Delegate Name: Ema Bekic
UN Development Program
Ema Bekic, Forest Hills Northern High School
Income inequality is a rising global problem that highlights the gap between the rich and the poor. Per The World Inequality Report, the wealthiest 10% of the global population takes in 52% of global income, while the poorest half only takes in 8.5%. Factors contributing to income inequality can be global, such as climate, technology, urbanization, global crisis, or country-specific, such as economic development and domestic policies. In the last 25 years, income inequality between countries has improved, yet income inequality within countries has become worse. In the World Inequality Database, Japan ranks relatively high as 119 out of 169 countries. According to the United Nations data, the average income of the wealthiest 10% to the poorest 10% is 4.5x, the lowest ratio of all the countries in the database.
Income inequality in Japan has been increasing since the 1980s, although the Japanese government has reduced the rate of increase by performing income redistribution through social security and taxation. The main factors causing income inequalities in Japan are education, two-tier policy, and gender inequality, with the last being the major contributor. Although the gender pay gap has decreased over the last two decades, Japan has the highest pay differential between males and females among developed countries. The number of female undergraduates reached a historical high in 2019, suggesting that the gender pay gap depends more on the type of occupation, employment, and marital status. Traditional gender roles impact a woman’s choice to select less competitive and less paid but flexible jobs that are compatible with family responsibilities. Gender gap pay is disproportionally higher for married women, with 10-20% of women in different age groups being full-time homemakers.
The UN’s Sustainable Development Goal 10 (SDG10): Reduced Inequalities from 2015, emphasizes inclusion independent of age, gender, race, ethnicity, and religion. To support the UN’s Sustainable Development Goals, Japan identified 8 priority issues in the “SDGs Implementation Guiding Principles,” with gender inequality designated as the leading principle. Japan implemented a set of economic policies called Abenomics. Abenomics has 3 arrows. The third focuses on women’s economic empowerment and includes a set of women’s employment policies created to promote gender equality.
Japan believes that gender equality promotes economic growth and drives sustainable development in all spheres. Japan continues to implement policies to enhance workplace diversity and promote female employment. One of the best known is the parental leave policy for fathers, with the average earning 60% of their income during a year-long absence. Despite being allowed, fathers rarely take leave (17% in 2021), mainly due to the country’s work culture. Japan established a goal to have 30% of fathers taking leave by 2025. To encourage participation, Japan will start giving “a father’s bonus” to the family – an additional month of parental leave for every 6 months of time off used by the father. Generous paternal leave policy promotes woman’s employment and reduces gender income inequalities but also encourages families to have more children, which is crucial in countries with decreasing natality.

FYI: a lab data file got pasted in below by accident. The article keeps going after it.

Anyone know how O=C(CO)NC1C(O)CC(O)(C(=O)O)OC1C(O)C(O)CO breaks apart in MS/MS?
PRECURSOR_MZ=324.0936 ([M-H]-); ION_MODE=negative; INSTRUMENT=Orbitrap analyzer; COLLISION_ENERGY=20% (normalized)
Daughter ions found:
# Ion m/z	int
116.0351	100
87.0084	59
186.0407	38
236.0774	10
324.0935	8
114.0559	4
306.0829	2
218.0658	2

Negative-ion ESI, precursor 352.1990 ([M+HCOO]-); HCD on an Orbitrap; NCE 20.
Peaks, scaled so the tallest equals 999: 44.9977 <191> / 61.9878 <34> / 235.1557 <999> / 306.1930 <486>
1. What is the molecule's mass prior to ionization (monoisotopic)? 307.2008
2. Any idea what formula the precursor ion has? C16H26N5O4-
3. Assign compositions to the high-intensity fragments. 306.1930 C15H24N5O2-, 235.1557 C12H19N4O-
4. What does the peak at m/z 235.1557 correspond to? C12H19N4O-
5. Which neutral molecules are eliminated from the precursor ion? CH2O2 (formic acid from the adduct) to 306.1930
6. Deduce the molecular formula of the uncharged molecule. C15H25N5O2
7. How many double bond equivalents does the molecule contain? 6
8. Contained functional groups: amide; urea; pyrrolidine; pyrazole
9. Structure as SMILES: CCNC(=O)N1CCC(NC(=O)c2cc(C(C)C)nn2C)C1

Aizawa, Toshiaki, et al. ADBI Working Paper Series SOURCES of INCOME INEQUALITY: A COMPARISON of JAPAN and the UNITED STATES Asian Development Bank Institute. 2017.
Author, No. “Nearly 14% of Men Took Paternity Leave in Japan in 2021.” The Japan Times, 7 Aug. 2022, www.japantimes.co.jp/news/2022/08/07/national/japan-paternity-leave/.
Kenton, Will. “Abenomics.” Investopedia, 2019, www.investopedia.com/terms/a/abenomics.asp.
Pinsker, Joe. “Why Icelandic Dads Take Parental Leave and Japanese Dads Don’t.” The Atlantic, 23 Jan. 2020, www.theatlantic.com/family/archive/2020/01/japan-paternity-leave-koizumi/605344/.
P, Author: Luca Ventura Project Coordinator: Binh. “Global Finance Magazine – World Inequality Ranking by Country 2022.” Global Finance Magazine, 17 Feb. 2022, www.gfmag.com/global-data/economic-data/world-inequality-ranking.
Moriguchi, Chiaki, and Emmanuel Saez. “The Evolution of Income Concentration in Japan, 1886–2005: Evidence from Income Tax Statistics.” Review of Economics and Statistics, vol. 90, no. 4, Nov. 2008, pp. 713–734, 10.1162/rest.90.4.713. Accessed 22 May 2020.
“Record High Number of Female University Students and Faculty Members in Japan.” Nippon.com, 12 Sept. 2022, www.nippon.com/en/japan-data/h01427/#:~:text=The%20number%20of%20undergraduates%20in. Accessed 23 Nov. 2022.
SDGs Implementation Guiding Principles Revised Edition (Temporary Translation). 2016.
Song, Jiyeoun. “Economic Empowerment of Women as the Third Arrow of Abenomics.” Journal of International and Area Studies, vol. 22, no. 1, 2015, pp. 113–128, www.jstor.org/stable/43490283.
United Nations. “Reduce Inequality within and among Countries – United Nations Sustainable Development.” United Nations Sustainable Development, 2018, www.un.org/sustainabledevelopment/inequality/.
United Nations. “Inequality – Bridging the Divide | United Nations.” Www.un.org, 2020, www.un.org/en/un75/inequality-bridging-divide.